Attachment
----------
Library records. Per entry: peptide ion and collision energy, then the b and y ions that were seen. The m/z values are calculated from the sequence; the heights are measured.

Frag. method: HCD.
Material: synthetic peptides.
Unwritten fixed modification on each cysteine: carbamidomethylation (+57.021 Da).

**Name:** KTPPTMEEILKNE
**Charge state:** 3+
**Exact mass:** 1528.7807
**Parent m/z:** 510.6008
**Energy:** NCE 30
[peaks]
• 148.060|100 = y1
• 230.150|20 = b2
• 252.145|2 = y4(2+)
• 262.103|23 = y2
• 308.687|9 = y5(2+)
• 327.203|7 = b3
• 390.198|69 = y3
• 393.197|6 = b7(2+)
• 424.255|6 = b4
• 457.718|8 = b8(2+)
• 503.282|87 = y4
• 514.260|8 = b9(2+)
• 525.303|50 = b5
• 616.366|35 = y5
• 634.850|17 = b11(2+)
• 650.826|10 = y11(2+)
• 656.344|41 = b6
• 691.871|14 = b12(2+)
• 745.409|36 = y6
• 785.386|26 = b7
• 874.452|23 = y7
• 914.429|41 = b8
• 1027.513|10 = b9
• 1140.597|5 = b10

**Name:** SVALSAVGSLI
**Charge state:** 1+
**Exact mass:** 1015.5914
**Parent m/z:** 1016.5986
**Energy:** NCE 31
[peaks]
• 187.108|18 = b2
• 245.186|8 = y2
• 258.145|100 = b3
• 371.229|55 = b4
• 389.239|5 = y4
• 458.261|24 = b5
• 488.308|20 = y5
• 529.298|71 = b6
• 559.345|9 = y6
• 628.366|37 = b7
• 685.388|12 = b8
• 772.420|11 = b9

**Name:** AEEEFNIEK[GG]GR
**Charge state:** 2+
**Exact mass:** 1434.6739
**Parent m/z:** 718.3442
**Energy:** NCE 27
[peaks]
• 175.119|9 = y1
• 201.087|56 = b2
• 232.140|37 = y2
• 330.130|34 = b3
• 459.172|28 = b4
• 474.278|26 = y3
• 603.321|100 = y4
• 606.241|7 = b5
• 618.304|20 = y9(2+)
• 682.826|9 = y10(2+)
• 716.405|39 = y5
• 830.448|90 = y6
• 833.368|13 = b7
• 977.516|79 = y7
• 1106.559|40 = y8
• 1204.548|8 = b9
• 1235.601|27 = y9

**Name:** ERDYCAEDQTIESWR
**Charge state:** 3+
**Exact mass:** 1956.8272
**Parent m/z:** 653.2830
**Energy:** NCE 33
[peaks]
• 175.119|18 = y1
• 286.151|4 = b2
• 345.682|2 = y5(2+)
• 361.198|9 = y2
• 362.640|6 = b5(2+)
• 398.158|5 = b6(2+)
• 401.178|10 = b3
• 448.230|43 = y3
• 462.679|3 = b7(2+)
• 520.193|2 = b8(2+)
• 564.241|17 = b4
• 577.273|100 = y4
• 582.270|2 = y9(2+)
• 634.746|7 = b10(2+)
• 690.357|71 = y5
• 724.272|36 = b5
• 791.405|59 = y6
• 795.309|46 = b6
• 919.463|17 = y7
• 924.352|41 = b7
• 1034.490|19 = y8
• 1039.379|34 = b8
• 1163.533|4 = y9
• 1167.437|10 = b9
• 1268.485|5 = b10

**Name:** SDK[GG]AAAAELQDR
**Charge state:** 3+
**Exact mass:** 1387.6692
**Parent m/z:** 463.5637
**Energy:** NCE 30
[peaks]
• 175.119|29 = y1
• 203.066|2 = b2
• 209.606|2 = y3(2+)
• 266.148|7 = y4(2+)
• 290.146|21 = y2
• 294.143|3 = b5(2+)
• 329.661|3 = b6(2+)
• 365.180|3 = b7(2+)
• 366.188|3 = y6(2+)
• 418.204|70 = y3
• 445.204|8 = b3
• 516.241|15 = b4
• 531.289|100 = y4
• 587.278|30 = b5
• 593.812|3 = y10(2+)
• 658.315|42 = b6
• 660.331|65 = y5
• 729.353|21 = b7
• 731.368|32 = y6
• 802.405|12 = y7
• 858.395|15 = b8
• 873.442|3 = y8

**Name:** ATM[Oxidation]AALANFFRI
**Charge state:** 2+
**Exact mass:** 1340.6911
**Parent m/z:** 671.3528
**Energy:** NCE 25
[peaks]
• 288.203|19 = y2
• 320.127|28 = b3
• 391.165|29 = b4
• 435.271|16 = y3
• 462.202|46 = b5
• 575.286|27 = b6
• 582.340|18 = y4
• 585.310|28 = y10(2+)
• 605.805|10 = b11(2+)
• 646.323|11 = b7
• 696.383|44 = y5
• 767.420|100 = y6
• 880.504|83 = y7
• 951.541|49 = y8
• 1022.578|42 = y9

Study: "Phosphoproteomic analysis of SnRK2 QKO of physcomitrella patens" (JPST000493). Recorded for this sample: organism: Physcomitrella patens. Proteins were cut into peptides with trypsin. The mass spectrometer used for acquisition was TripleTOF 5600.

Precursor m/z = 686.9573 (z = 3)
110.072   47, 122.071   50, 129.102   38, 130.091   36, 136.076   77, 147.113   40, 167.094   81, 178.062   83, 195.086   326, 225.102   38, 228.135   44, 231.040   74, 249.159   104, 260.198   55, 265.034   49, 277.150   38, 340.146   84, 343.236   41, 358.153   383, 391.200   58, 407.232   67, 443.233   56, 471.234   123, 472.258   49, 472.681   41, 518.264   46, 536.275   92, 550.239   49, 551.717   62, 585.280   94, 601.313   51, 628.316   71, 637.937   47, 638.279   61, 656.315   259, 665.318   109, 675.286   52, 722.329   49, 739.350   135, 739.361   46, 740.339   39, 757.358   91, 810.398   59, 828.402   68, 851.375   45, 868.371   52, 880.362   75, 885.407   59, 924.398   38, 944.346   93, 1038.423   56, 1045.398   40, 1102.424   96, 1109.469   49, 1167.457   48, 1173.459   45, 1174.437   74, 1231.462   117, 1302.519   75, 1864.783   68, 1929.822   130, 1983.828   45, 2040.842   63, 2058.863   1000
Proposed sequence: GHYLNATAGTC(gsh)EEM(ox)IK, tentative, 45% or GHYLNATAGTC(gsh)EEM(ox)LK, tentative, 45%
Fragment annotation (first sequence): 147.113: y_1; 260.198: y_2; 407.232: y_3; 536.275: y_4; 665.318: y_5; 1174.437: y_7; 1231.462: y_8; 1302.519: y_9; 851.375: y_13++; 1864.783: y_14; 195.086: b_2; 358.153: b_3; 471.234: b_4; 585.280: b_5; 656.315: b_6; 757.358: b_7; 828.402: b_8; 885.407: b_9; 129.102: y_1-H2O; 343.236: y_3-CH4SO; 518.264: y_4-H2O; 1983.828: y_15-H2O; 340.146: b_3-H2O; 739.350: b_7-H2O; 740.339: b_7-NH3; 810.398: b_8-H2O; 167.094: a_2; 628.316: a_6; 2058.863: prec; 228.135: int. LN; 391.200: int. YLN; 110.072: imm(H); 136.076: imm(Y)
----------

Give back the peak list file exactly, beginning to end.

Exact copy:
Library records. Per entry: peptide ion and collision energy, then the b and y ions that were seen. The m/z values are calculated from the sequence; the heights are measured.

Frag. method: HCD.
Material: synthetic peptides.
Unwritten fixed modification on each cysteine: carbamidomethylation (+57.021 Da).

**Name:** KTPPTMEEILKNE
**Charge state:** 3+
**Exact mass:** 1528.7807
**Parent m/z:** 510.6008
**Energy:** NCE 30
[peaks]
• 148.060|100 = y1
• 230.150|20 = b2
• 252.145|2 = y4(2+)
• 262.103|23 = y2
• 308.687|9 = y5(2+)
• 327.203|7 = b3
• 390.198|69 = y3
• 393.197|6 = b7(2+)
• 424.255|6 = b4
• 457.718|8 = b8(2+)
• 503.282|87 = y4
• 514.260|8 = b9(2+)
• 525.303|50 = b5
• 616.366|35 = y5
• 634.850|17 = b11(2+)
• 650.826|10 = y11(2+)
• 656.344|41 = b6
• 691.871|14 = b12(2+)
• 745.409|36 = y6
• 785.386|26 = b7
• 874.452|23 = y7
• 914.429|41 = b8
• 1027.513|10 = b9
• 1140.597|5 = b10

**Name:** SVALSAVGSLI
**Charge state:** 1+
**Exact mass:** 1015.5914
**Parent m/z:** 1016.5986
**Energy:** NCE 31
[peaks]
• 187.108|18 = b2
• 245.186|8 = y2
• 258.145|100 = b3
• 371.229|55 = b4
• 389.239|5 = y4
• 458.261|24 = b5
• 488.308|20 = y5
• 529.298|71 = b6
• 559.345|9 = y6
• 628.366|37 = b7
• 685.388|12 = b8
• 772.420|11 = b9

**Name:** AEEEFNIEK[GG]GR
**Charge state:** 2+
**Exact mass:** 1434.6739
**Parent m/z:** 718.3442
**Energy:** NCE 27
[peaks]
• 175.119|9 = y1
• 201.087|56 = b2
• 232.140|37 = y2
• 330.130|34 = b3
• 459.172|28 = b4
• 474.278|26 = y3
• 603.321|100 = y4
• 606.241|7 = b5
• 618.304|20 = y9(2+)
• 682.826|9 = y10(2+)
• 716.405|39 = y5
• 830.448|90 = y6
• 833.368|13 = b7
• 977.516|79 = y7
• 1106.559|40 = y8
• 1204.548|8 = b9
• 1235.601|27 = y9

**Name:** ERDYCAEDQTIESWR
**Charge state:** 3+
**Exact mass:** 1956.8272
**Parent m/z:** 653.2830
**Energy:** NCE 33
[peaks]
• 175.119|18 = y1
• 286.151|4 = b2
• 345.682|2 = y5(2+)
• 361.198|9 = y2
• 362.640|6 = b5(2+)
• 398.158|5 = b6(2+)
• 401.178|10 = b3
• 448.230|43 = y3
• 462.679|3 = b7(2+)
• 520.193|2 = b8(2+)
• 564.241|17 = b4
• 577.273|100 = y4
• 582.270|2 = y9(2+)
• 634.746|7 = b10(2+)
• 690.357|71 = y5
• 724.272|36 = b5
• 791.405|59 = y6
• 795.309|46 = b6
• 919.463|17 = y7
• 924.352|41 = b7
• 1034.490|19 = y8
• 1039.379|34 = b8
• 1163.533|4 = y9
• 1167.437|10 = b9
• 1268.485|5 = b10

**Name:** SDK[GG]AAAAELQDR
**Charge state:** 3+
**Exact mass:** 1387.6692
**Parent m/z:** 463.5637
**Energy:** NCE 30
[peaks]
• 175.119|29 = y1
• 203.066|2 = b2
• 209.606|2 = y3(2+)
• 266.148|7 = y4(2+)
• 290.146|21 = y2
• 294.143|3 = b5(2+)
• 329.661|3 = b6(2+)
• 365.180|3 = b7(2+)
• 366.188|3 = y6(2+)
• 418.204|70 = y3
• 445.204|8 = b3
• 516.241|15 = b4
• 531.289|100 = y4
• 587.278|30 = b5
• 593.812|3 = y10(2+)
• 658.315|42 = b6
• 660.331|65 = y5
• 729.353|21 = b7
• 731.368|32 = y6
• 802.405|12 = y7
• 858.395|15 = b8
• 873.442|3 = y8

**Name:** ATM[Oxidation]AALANFFRI
**Charge state:** 2+
**Exact mass:** 1340.6911
**Parent m/z:** 671.3528
**Energy:** NCE 25
[peaks]
• 288.203|19 = y2
• 320.127|28 = b3
• 391.165|29 = b4
• 435.271|16 = y3
• 462.202|46 = b5
• 575.286|27 = b6
• 582.340|18 = y4
• 585.310|28 = y10(2+)
• 605.805|10 = b11(2+)
• 646.323|11 = b7
• 696.383|44 = y5
• 767.420|100 = y6
• 880.504|83 = y7
• 951.541|49 = y8
• 1022.578|42 = y9

Study: "Phosphoproteomic analysis of SnRK2 QKO of physcomitrella patens" (JPST000493). Recorded for this sample: organism: Physcomitrella patens. Proteins were cut into peptides with trypsin. The mass spectrometer used for acquisition was TripleTOF 5600.

Precursor m/z = 686.9573 (z = 3)
110.072   47, 122.071   50, 129.102   38, 130.091   36, 136.076   77, 147.113   40, 167.094   81, 178.062   83, 195.086   326, 225.102   38, 228.135   44, 231.040   74, 249.159   104, 260.198   55, 265.034   49, 277.150   38, 340.146   84, 343.236   41, 358.153   383, 391.200   58, 407.232   67, 443.233   56, 471.234   123, 472.258   49, 472.681   41, 518.264   46, 536.275   92, 550.239   49, 551.717   62, 585.280   94, 601.313   51, 628.316   71, 637.937   47, 638.279   61, 656.315   259, 665.318   109, 675.286   52, 722.329   49, 739.350   135, 739.361   46, 740.339   39, 757.358   91, 810.398   59, 828.402   68, 851.375   45, 868.371   52, 880.362   75, 885.407   59, 924.398   38, 944.346   93, 1038.423   56, 1045.398   40, 1102.424   96, 1109.469   49, 1167.457   48, 1173.459   45, 1174.437   74, 1231.462   117, 1302.519   75, 1864.783   68, 1929.822   130, 1983.828   45, 2040.842   63, 2058.863   1000
Proposed sequence: GHYLNATAGTC(gsh)EEM(ox)IK, tentative, 45% or GHYLNATAGTC(gsh)EEM(ox)LK, tentative, 45%
Fragment annotation (first sequence): 147.113: y_1; 260.198: y_2; 407.232: y_3; 536.275: y_4; 665.318: y_5; 1174.437: y_7; 1231.462: y_8; 1302.519: y_9; 851.375: y_13++; 1864.783: y_14; 195.086: b_2; 358.153: b_3; 471.234: b_4; 585.280: b_5; 656.315: b_6; 757.358: b_7; 828.402: b_8; 885.407: b_9; 129.102: y_1-H2O; 343.236: y_3-CH4SO; 518.264: y_4-H2O; 1983.828: y_15-H2O; 340.146: b_3-H2O; 739.350: b_7-H2O; 740.339: b_7-NH3; 810.398: b_8-H2O; 167.094: a_2; 628.316: a_6; 2058.863: prec; 228.135: int. LN; 391.200: int. YLN; 110.072: imm(H); 136.076: imm(Y)